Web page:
Credit to the CCO for likely saving his firm from a much larger fine had the firm not taken action. 

Chief Compliance Officer Stole Employee Information to Bid at Auctions

FINRA barred a Chief Compliance Officer for using his access to confidential employee records to create false online bidding accounts at auction houses. The respondent, who also served as the firm’s president, used his access as CCO to obtain employees’ driver’s license and passport information to impersonate those employees so that he could bid and acquire auction items. The auction houses had previously banned him because he successfully bid on items and did not pay for them.

The Chief Compliance Officer has extraordinary (and in some cases, unwarranted) access to employee records in addition to other confidential information such as executive meetings and emails. Firms should pursue enhanced background due diligence on potential CCO candidates, create information barriers so that the CCO does not have access to non-regulatory information, and implement a supervisory structure that ensures CCO accountability. Alternatively, consider outsourcing to a third-party firm that has limited access to firm systems as well as direct legal liability for breaches of confidentiality.

The Friday List: 10 Reasons Outsourcing Compliance Beats Hiring an In-House Chief Compliance Officer

Today, we offer our “Friday List,” an occasional feature summarizing a topic significant to investment management professionals interested in regulatory issues.  Our Friday Lists are an expanded “Our Take” on a particular subject, offering our unique (and sometimes controversial) perspective on an industry topic.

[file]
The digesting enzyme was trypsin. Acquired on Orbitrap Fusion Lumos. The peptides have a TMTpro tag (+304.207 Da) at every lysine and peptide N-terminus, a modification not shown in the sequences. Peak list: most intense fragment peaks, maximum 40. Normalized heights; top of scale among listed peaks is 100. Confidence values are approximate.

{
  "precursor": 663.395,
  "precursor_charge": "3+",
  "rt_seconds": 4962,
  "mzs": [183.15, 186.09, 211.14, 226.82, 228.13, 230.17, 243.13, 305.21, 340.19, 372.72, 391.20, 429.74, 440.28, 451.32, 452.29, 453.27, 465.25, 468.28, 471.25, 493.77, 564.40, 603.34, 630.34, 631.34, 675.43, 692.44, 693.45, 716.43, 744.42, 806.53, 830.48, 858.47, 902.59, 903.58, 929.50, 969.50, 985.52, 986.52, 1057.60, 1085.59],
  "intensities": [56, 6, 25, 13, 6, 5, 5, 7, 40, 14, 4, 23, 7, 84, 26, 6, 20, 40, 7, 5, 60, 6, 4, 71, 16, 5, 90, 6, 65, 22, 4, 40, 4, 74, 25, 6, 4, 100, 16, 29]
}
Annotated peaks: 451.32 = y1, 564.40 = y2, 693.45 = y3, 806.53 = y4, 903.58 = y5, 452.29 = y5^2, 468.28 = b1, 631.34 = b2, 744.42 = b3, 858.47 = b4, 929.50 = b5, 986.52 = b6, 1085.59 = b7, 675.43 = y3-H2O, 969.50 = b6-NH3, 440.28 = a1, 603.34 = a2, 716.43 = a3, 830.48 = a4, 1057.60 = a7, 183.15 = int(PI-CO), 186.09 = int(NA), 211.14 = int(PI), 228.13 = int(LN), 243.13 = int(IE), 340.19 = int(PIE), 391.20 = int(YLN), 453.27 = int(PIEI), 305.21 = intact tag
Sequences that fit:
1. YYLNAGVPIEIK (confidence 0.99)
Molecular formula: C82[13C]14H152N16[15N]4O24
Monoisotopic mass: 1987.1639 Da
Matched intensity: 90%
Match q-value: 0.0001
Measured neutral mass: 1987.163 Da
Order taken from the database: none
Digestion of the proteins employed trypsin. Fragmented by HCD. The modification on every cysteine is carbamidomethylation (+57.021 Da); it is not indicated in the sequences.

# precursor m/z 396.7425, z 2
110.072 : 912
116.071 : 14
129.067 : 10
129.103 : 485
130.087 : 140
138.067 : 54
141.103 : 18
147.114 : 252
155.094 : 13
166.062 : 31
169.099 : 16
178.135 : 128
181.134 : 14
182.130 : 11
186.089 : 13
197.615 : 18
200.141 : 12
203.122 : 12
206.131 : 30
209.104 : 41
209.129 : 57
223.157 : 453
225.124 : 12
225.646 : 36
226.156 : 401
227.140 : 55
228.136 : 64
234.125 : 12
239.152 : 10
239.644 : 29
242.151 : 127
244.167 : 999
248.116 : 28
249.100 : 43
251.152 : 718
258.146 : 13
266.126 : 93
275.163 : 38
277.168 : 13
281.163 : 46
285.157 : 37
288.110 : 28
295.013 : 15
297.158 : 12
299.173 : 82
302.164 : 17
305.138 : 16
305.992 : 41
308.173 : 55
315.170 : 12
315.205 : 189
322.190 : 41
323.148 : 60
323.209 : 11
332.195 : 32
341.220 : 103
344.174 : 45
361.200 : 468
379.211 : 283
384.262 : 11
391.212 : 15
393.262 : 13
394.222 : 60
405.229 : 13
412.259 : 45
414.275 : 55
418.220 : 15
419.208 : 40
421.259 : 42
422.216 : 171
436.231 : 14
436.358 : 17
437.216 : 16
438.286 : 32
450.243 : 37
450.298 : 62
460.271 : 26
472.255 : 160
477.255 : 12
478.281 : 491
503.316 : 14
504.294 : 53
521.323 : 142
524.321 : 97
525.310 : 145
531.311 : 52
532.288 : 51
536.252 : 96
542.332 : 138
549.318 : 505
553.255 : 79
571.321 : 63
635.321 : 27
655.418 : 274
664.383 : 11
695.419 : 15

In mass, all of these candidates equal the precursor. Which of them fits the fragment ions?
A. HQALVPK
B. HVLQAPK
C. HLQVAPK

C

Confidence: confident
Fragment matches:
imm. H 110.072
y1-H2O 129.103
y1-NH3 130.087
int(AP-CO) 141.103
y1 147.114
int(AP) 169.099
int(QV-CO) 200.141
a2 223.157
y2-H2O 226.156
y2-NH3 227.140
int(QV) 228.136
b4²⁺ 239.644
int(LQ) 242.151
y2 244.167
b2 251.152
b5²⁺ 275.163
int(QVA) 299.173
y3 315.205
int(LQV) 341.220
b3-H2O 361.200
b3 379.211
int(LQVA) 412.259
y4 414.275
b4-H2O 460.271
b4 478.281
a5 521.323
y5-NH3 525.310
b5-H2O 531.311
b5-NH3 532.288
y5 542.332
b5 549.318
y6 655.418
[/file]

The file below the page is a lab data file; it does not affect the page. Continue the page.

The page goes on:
Over the last several years, an increasing number of investment management firms have chosen to outsource the Chief Compliance Officer role and associated compliance function.  In our experience, these firms make this decision for rational business reasons based on an assessment that outsourcing the compliance function is better than hiring a full-time employee.  Usually, firms consider outsourcing because of an external event such as a less-than-perfect SEC exam or an institutional due diligence process that suggests unknown weaknesses.  Some firms decide to outsource after yet another internal CCO changes jobs.  Other times, firm management simply gets frustrated with the inherent limitations of the one internal compliance person.  Regardless, we list below the top 10 reasons investment firms should outsource the CCO role and compliance function rather than hire an in-house employee.

10 Reasons Outsourcing Compliance Beats Hiring an In-House CCO

  1. Experience: A team of professionals can draw on decades of aggregate compliance experience to address a firm’s regulatory challenges.
  2. Knowledge: No one person can provide the depth of knowledge of several compliance professionals working collaboratively. 
  3. Independence: A third party firm offers investors and other stakeholders an independent assessment of a firm’s compliance strengths and weaknesses.
  4. Industry best practices: A multi-person team working with multiple clients across the country has the industry vision to inform the compliance program.
  5. Accountability: A compliance firm stands behind its work and advice with a service level agreement and professional liability insurance. 
  6. 24/7/365 support: A person may take PTO, but a team of professionals is available at all times for any emergency including unplanned client due diligence and SEC exams.
  7. Personal liability: Serving as CCO involves significant personal liability, which is better left to professionals that understand and accept the regulatory and career implications. 
  8. Frees up internal resources: Internal personnel can focus on core activities such as portfolio management and fund-raising.   
  9. Management: Senior managers can avoid the confusing and time-consuming process of hiring, retaining, and managing an internal CCO, only to start the process anew in the event the CCO leaves.